Are L10 Meetings Effective? - Docket

Are L10 Meetings Effective?

Last week we talked about how to best lead weekly leadership team meetings. Productive leadership teams are busy running each of their departments, and the last thing they want is to waste time in a weekly meeting with no structure. This is where an L10 Meeting can be helpful. 

Developed by EOS Worldwide®, the Level 10 Meeting™ is designed to provide structure and efficiency to produce more effective meetings. Many organizations don’t consider their meeting processes vital to their day-to-day operational success, leading to frustration from employees and leaders alike. The L10 Meeting was created to solve those challenges.

A Better 90 Minute Meeting

When it comes to a 90-minute meeting, it is critical to use this time wisely. At growing organizations, problems can scale just as quickly as revenue, making meetings between managers at all levels prime targets for misalignment and inefficiency. Too often meeting participants find themselves burnt out from meetings that drone on about the wrong topics while big projects remain hampered by undisclosed roadblocks.

Too many companies throw a meeting together without thinking through process, content, or structure. In reality, these types of meeting processes are critical to the day to day functions of an organization. As a result, when the meeting time is not used wisely, it can lead to significant frustrations for both leaders and employees.

Level 10 Meetings position themselves as a better way for everyone to approach the idea of a meeting, how it can be productive, and how everyone can make sure that their time is being used wisely.

The Level 10 Meeting Agenda

Just like with any good and productive meeting, a L10 Meeting starts with n agenda. It is important to note that this meeting agenda cannot be altered and that items cannot be skipped.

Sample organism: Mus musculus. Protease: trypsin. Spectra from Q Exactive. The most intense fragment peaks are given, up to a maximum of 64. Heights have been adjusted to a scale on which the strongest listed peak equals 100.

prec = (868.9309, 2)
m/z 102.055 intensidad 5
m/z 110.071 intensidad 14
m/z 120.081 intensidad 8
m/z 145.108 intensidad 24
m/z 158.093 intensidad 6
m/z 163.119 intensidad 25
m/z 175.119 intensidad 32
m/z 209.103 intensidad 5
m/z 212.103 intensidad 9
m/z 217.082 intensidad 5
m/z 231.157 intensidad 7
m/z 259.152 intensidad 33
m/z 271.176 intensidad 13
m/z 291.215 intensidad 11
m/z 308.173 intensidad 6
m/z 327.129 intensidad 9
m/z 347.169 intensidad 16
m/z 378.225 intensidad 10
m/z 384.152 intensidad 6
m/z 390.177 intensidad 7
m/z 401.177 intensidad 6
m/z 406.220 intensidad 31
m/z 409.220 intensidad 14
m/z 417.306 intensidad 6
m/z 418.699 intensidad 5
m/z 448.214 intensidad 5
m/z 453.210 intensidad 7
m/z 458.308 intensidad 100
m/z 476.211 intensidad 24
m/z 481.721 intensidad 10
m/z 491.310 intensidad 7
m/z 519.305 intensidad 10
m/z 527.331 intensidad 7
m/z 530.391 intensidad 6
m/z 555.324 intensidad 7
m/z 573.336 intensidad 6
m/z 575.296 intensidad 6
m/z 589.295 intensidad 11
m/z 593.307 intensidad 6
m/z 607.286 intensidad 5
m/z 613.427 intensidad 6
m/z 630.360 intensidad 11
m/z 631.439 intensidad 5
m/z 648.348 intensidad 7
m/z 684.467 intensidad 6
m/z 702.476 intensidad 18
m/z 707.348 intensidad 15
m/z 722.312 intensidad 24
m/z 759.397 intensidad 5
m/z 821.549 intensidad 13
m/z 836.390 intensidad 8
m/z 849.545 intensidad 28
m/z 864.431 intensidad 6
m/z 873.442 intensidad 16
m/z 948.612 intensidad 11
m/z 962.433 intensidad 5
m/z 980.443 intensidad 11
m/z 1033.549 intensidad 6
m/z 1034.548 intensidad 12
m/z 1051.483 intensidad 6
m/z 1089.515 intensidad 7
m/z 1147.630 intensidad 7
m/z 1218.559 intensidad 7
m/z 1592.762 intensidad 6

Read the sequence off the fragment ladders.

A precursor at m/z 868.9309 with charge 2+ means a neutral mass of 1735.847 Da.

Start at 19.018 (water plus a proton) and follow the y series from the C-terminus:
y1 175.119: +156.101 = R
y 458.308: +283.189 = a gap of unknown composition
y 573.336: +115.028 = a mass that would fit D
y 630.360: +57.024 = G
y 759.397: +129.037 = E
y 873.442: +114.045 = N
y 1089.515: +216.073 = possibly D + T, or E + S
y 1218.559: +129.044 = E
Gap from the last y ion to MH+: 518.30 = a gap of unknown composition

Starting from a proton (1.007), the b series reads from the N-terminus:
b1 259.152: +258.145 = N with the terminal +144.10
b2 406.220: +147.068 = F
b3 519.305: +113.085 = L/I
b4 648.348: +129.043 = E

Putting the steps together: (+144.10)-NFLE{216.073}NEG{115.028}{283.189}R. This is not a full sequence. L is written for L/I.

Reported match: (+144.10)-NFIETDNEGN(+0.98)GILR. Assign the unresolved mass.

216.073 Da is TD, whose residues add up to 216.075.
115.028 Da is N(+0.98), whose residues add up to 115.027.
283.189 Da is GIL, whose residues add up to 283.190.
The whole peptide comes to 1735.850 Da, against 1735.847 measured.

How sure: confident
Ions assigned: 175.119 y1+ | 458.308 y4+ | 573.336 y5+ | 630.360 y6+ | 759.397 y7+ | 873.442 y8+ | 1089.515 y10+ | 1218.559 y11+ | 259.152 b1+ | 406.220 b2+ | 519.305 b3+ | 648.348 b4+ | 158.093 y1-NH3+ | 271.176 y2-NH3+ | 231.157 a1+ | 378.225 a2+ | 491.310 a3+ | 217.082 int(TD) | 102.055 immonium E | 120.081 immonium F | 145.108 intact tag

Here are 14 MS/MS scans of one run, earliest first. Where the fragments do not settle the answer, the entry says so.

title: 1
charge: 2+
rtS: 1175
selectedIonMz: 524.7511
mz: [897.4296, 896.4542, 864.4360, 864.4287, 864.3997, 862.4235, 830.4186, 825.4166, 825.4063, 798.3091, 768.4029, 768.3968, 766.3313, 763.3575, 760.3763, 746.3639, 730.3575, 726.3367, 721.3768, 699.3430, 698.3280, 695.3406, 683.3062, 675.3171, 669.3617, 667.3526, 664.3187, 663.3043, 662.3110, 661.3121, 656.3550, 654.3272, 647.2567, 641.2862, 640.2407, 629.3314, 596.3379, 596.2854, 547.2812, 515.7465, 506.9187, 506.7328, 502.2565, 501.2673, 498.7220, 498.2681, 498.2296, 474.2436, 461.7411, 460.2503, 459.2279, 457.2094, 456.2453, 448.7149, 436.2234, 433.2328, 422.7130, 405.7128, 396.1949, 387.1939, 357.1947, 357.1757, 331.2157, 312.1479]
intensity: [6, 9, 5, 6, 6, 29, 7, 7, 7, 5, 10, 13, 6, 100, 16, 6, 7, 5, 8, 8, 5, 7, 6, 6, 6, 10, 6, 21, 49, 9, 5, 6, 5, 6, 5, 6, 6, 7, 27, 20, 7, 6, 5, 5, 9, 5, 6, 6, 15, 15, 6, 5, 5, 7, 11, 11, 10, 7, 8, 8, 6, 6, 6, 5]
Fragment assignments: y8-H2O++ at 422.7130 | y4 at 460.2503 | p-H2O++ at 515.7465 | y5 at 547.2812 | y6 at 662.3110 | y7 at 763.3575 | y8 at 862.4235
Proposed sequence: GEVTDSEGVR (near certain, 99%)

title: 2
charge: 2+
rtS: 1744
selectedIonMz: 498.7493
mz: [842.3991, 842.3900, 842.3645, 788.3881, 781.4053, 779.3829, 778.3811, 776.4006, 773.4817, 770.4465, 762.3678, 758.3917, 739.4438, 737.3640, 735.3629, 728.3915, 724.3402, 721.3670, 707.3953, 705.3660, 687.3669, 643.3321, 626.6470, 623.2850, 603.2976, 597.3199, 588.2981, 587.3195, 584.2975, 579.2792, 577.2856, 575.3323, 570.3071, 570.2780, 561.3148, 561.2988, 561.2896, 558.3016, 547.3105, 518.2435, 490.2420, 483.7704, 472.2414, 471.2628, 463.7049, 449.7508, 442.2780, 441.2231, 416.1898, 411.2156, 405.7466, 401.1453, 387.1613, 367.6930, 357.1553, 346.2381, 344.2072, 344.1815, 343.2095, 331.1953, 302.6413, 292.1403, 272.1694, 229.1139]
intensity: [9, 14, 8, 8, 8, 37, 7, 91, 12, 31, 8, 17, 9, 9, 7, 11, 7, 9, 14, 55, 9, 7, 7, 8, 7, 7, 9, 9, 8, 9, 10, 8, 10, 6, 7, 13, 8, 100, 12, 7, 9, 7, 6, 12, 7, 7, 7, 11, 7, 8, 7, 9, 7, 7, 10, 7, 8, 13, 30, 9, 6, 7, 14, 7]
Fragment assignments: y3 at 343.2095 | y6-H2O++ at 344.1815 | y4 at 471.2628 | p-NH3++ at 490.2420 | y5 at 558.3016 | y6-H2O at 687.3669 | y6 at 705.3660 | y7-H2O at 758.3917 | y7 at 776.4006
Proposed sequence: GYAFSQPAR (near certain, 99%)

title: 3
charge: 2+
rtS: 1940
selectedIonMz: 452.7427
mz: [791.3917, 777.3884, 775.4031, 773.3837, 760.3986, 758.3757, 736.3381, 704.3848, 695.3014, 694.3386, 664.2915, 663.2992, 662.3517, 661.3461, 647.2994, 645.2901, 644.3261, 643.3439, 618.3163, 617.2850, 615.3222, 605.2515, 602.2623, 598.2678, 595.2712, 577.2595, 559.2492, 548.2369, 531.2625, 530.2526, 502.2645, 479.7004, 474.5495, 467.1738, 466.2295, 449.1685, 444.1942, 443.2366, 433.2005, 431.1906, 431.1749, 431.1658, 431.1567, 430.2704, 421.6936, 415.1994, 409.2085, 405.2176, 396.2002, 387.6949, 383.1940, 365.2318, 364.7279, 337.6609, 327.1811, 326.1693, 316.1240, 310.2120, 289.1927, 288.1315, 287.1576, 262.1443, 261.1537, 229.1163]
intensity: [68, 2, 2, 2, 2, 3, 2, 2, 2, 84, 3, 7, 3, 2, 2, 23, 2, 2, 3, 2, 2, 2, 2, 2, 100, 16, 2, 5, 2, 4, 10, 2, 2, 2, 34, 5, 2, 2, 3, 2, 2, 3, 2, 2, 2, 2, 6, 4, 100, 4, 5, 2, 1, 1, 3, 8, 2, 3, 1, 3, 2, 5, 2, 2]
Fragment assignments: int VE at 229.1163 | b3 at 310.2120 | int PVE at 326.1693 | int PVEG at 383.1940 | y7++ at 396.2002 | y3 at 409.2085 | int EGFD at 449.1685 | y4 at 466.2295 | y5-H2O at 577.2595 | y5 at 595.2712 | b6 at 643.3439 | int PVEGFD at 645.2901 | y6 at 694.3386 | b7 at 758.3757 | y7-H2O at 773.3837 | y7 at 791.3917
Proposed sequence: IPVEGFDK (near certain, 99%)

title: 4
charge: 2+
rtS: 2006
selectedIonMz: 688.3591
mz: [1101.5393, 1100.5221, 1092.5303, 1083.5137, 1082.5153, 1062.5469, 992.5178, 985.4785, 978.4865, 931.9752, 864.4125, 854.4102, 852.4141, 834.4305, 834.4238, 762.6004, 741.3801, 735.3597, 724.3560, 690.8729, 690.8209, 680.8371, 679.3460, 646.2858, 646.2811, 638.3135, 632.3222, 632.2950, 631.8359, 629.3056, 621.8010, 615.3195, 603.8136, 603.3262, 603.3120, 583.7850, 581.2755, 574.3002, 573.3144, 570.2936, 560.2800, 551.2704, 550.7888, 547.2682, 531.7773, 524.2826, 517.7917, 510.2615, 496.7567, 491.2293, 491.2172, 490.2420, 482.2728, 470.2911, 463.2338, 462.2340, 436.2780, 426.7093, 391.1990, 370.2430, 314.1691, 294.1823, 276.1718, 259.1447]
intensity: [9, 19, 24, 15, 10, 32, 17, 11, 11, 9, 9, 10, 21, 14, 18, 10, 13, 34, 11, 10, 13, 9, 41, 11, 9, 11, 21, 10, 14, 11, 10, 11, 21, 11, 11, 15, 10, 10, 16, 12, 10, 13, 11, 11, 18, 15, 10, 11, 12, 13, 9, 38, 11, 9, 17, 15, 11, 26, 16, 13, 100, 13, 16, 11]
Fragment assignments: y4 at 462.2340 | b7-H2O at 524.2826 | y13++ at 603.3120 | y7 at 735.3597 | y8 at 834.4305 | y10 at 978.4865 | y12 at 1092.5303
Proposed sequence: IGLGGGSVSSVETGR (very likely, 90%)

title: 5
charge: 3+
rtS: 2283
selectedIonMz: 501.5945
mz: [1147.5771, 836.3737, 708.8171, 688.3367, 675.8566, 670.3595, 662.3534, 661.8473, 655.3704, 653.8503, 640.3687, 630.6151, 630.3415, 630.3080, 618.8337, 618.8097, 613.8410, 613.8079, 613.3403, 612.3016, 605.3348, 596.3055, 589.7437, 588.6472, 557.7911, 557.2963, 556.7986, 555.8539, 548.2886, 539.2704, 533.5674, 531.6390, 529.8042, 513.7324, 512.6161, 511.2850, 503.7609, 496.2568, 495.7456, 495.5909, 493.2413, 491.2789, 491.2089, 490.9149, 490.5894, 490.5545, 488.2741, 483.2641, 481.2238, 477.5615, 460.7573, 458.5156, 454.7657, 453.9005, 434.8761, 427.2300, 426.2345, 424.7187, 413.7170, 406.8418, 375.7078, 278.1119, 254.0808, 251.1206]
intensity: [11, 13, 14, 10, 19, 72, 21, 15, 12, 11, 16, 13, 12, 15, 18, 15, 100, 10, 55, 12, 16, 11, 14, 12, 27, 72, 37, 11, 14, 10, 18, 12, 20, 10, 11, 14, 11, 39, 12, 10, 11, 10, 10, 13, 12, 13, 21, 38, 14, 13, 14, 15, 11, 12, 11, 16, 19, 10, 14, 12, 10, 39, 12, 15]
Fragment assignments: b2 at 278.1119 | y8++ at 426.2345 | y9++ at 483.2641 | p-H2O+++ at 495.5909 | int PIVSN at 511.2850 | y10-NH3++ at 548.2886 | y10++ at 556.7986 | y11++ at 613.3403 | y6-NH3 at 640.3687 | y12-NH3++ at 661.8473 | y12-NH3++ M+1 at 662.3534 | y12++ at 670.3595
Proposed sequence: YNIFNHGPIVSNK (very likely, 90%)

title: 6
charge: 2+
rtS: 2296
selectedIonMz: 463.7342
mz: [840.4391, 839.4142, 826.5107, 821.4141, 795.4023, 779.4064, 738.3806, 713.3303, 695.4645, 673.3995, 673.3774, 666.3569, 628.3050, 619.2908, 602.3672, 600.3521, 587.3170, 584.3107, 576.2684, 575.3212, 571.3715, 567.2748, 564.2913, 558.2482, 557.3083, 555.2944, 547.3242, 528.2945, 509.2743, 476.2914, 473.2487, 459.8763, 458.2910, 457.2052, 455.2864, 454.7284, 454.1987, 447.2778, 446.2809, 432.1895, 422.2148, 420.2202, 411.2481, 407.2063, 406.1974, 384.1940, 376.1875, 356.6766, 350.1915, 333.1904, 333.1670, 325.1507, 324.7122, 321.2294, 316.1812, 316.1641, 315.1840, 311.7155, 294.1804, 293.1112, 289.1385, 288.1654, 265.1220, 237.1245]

• Segue, 5 minutes: This part of the meeting is designed to get everyone comfortable with the meeting. This is an opportunity for everyone to share personal and professionals high points and successes that took place during the week.
  • Scorecard Review, 5 minutes: This part of the meeting involves taking a look at the EOS scorecard, which should include the top numbers, KPIs, and metrics. If any metrics might have been missed, they need to go to the issues list. Remember that a Level 10 Meeting scorecard is supposed to be completed ahead of time.
  • Rock Review, 5 minutes: This is where everyone goes through the list of major projects. These projects should have clearly defined deadlines. If anything is not on track, it needs to be moved to the issues list.
  • Headlines, 5 minutes: During the headlines portion of the meeting, run through all relevant announcements for employees, customers, and prospects.
  • To-Do List, 5 minutes: The to-do list should be short and sweet. All tasks need to be marked as either done or not done.
  • Issues List, 60 minutes: The issues list is the meat of the meeting. This is where all relevant issues are brought up and discussed. Team members need to talk about the problems, why they have happened, and what can be done to rectify them.
  • Conclude, 5 minutes: During the concluding phase of the meeting, the task list needs to be recapped. The meeting needs to be rated on a scale of 1 to 10.

These are the components of a level 10 meeting agenda. The agenda has to be followed in order. Nothing should be skipped.

The L10 Meeting Rating

The most important part of the Level 10 Meeting is the rating given at the end of the meeting. The goal is for the meeting to be rated as a ’10’ by every meeting participant. If anyone rates the meeting below in 8, this requires an explanation.

Do L10 Meetings Really Work?

L10 Meetings can be an effective way to bring attention to meetings in any organization. Used with an EOS Implementer®, L10 Meetings may be one part of a more considerable process need within your organization.

As with many business practices, however, out-of-the-box processes and solutions often have varying degrees of success due to cultural and organizational differences.

The rigidity of the L10 meeting may not make sense for your organization. Like many teams approach Agile and Scrum, it’s important to iterate processes to fit your team’s work style. Additionally, the L10 meeting addresses just one part of the end-to-end meeting lifecycle. Effective meetings come from more than in-meeting efficiencies. Proper preparation before the meeting from participants and sharing discussion points and decisions afterward help to contribute to the overall success of any organization’s meeting processes.

About the Author

Heather Hansson

Heather is VP of Product and Chief of Staff at Docket. She enjoys leading cross-functional teams to work together on vision, strategy, and implementing solutions that help people work and live better. When she isn’t helping rid the world of wasteful meetings with Docket, Heather likes to run, take violin lessons with her son, and spend time with her family.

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